Week 8: Case Study of When the "Empire Strikes Back": The Puerto Rican Diaspora


Photo of U.S. Congresswomen Nydia M. Velázquez and Alexandria Ocasio-Cortez
“Boricua Power!” U.S. Congresswomen Nydia M. Velázquez wrote in a tweet accompanying a (different) picture of herself and Representative Alexandria Ocasio-Cortez at the February 2019 State of the Union address, a reference to shared Puerto Rican roots. Along with other Democratic female lawmakers, they wore “suffrage white” as an expression of solidarity and of support for progressive and women’s causes (image courtesy of Jonathan Ernst /Reuters file).


“Puerto Rican Sister Living in the United States,” begins this video. A coalition of women’s organizations in Puerto Rico, Washington, D.C., and Florida produced and distributed it to media outlets before the 2018 midterm elections. The clip urges women in the Puerto Rican diaspora, especially in Florida, to use their right to vote for members of Congress to benefit the island. Many of the women to whom the video appeals had only recently relocated to Florida after Hurricane María (video credit: Étnica Communications, Cenadores Puerto Rico, Alianza for Progress, Proyecto 85, Alzando la Voz, and the Florida Immigrant Coalition).


In 1992, Nydia M. Velázquez, a native of Yabucoa, Puerto Rico, became the first Puerto Rican woman elected to the U.S. Congress, having gained the right to vote in presidential and congressional elections denied to her in Puerto Rico by moving to New York. In 2018, Alexandria Ocasio-Cortez, a Diasporican from New York and the youngest woman to serve in the U.S. Congress joined Velázquez. Both are part of the Puerto Rican diaspora that is the case study for Week 8’s focus on women’s electoral activism in colonial diasporic communities. The ability of these communities to shape election outcomes informs the video’s calls for gendered solidarity and the transregional framework of colonial diasporic women’s voting and campaigning.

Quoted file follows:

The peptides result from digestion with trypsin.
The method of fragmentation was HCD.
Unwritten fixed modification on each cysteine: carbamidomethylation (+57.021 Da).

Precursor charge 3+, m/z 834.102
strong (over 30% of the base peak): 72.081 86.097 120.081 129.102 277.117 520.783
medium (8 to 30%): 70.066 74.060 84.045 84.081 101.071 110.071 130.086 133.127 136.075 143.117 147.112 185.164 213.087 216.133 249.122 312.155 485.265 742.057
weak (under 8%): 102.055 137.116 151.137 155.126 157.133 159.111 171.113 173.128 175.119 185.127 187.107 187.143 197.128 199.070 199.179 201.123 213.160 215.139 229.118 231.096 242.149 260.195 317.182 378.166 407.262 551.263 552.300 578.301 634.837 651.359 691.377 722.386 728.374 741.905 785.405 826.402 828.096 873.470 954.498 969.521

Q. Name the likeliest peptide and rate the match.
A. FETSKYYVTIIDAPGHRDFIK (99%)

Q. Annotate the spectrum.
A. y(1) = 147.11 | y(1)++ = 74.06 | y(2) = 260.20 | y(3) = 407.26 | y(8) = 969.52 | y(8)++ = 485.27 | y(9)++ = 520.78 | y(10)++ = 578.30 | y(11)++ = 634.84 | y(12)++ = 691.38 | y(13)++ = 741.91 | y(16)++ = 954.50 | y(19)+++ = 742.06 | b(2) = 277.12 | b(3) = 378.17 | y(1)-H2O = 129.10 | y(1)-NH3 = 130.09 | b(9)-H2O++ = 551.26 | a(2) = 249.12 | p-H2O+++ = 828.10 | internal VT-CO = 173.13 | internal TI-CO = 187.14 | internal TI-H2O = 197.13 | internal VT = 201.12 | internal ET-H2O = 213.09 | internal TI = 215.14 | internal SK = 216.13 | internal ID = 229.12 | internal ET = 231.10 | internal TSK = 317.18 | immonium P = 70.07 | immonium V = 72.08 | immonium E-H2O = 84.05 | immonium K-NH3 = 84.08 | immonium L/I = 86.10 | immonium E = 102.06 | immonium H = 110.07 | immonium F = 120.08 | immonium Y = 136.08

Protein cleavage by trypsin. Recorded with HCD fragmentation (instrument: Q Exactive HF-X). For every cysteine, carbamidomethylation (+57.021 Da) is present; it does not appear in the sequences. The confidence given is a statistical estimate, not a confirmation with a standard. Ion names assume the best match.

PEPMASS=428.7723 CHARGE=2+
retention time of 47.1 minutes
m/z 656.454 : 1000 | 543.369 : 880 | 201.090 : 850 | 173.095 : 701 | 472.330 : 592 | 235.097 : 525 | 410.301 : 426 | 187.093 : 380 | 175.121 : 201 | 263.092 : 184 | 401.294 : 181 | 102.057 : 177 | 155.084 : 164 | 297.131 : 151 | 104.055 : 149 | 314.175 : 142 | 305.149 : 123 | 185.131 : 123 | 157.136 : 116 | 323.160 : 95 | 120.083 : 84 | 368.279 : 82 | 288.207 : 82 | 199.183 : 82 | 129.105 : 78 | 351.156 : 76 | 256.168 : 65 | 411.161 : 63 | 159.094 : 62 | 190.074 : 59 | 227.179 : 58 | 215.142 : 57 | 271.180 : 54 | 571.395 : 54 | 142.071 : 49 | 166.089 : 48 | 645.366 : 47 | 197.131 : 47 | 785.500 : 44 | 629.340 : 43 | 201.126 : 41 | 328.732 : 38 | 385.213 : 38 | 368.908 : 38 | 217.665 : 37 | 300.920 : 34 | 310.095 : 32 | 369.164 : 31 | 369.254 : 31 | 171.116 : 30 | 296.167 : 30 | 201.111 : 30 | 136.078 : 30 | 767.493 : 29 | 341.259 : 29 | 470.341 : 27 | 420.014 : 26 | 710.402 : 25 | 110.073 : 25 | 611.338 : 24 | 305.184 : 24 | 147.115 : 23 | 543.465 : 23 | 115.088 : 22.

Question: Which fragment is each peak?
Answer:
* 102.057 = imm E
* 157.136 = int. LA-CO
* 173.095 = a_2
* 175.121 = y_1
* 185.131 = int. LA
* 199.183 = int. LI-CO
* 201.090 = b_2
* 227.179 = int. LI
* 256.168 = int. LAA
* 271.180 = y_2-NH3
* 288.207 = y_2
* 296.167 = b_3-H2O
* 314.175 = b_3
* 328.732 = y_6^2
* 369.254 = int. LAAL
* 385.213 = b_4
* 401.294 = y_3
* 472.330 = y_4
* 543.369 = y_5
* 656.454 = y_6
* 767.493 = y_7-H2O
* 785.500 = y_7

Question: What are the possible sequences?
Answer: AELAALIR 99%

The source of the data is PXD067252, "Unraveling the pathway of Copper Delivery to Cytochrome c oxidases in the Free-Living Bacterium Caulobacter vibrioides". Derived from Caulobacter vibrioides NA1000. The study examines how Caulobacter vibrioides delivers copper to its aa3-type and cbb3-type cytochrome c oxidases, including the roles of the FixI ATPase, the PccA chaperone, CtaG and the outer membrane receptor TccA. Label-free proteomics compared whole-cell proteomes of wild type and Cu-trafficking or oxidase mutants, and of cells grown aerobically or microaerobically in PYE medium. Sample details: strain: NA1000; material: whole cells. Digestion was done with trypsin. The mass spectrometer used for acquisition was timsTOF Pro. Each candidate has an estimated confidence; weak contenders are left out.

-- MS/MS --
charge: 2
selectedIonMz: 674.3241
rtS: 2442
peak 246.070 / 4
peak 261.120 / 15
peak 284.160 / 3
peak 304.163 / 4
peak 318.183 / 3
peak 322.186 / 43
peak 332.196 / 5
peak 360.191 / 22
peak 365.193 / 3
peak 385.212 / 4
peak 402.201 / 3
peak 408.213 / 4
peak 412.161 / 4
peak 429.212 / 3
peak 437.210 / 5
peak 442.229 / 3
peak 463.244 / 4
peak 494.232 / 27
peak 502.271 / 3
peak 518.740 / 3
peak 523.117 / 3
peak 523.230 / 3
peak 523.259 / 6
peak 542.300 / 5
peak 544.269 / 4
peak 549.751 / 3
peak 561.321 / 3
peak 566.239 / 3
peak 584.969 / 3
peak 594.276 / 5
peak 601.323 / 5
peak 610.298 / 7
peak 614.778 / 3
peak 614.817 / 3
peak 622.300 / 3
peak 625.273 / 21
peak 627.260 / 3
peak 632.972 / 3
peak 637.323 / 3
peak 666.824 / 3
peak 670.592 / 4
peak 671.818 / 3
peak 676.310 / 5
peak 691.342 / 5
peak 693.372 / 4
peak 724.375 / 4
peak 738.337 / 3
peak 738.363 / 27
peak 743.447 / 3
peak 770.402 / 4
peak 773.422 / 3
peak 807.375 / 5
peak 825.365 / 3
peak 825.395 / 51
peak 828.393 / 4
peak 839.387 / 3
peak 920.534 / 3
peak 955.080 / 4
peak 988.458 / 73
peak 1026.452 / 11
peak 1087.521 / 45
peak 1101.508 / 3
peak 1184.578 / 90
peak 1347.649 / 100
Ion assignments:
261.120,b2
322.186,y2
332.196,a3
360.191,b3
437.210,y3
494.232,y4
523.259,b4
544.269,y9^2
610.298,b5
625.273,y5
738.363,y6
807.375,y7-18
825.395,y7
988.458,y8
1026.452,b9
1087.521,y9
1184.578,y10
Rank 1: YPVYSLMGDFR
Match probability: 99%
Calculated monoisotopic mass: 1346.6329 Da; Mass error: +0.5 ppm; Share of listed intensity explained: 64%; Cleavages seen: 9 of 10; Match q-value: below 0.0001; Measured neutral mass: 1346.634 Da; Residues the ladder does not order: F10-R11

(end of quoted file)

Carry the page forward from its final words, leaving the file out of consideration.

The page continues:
Secondary Readings

Pastor, Néstor David. “Antonia Denis: Pioneering Voter Rights Activist for Puerto Ricans in Brooklyn. Centro Voices e-magazine, November 6, 2018.

Antonia Denis was a Baja Vega, Puerto Rico native who arrived in New York the same year that Congress made Puerto Ricans U.S. citizens. The author describes Denis’s tireless efforts to register voters in Brooklyn’s expanding Puerto Rican community beginning in the 1920s.

Thomas, Lorrin. Puerto Rican Citizen: History and Political Identity in Twentieth-Century New York City. Chicago: University of Chicago Press, 2010.

Thomas examines how Puerto Rican New Yorkers mobilized for political recognition beyond equal rights during the 20th century. Despite the United States’ 1917 conferral of citizenship on Puerto Ricans, migrants who arrived from the island to New York—the United States’ first “immigrant-citizens”—and their descendants endured discrimination that defied the inclusive promise of citizenship in a liberal democracy. Thomas documents how multiple generations of Puerto Rican New Yorkers crafted a “diasporic citizenship” and political identity that guided their demands. Puerto Rican New Yorkers mobilized for rights such as bilingual education and ballots in Spanish, for instance, that acknowledged the distinctly colonial relationship that originated and perpetuated their marginalization in the continental United States and injustices in Puerto Rico.

Primary Sources

Associated Press. “Puerto Rican Voters in Florida Become Precious Commodities for Midterm Elections.” WLRN News, April 30, 2018.

This article explains the efforts to register Puerto Rican voters in 2018, and their importance as a voting bloc in the United States.

Velázquez, Nydia and Alexandria Ocasio-Cortez. “Puerto Rico, not Congress, must determine its future. Our bill enables it to do so.NBC News Digital, August 25, 2020.

Representatives Velázquez and Ocasio-Cortez discuss their 2020 introduction of the Puerto Rico Self-Determination Act into Congress. They emphasize that the bill would provide a pathway for Puerto Ricans to negotiate and vote upon a status solution before presenting that solution to Congress and thus end the long history of the U.S. Congress's unilaterally dictated policies to the people of Puerto Rico.


In this powerful speech at the 1988 Democratic National Convention, New York State Senator Olga Mendéz recognizes the historic moment when she, the first Puerto Rican elected to a state legislature, seconded the nomination of the first Black man for the Democratic presidential nomination. As she explains, Jesse Jackson represents a particular vision of the United States that recognizes the rights of all people, including her own community.

In this video, then Democratic congressional candidate Alexandria Ocasio-Cortez explains the second-class U.S. citizenship of Puerto Ricans, touching on Hurricane Maria and limits on federal voting rights on the island.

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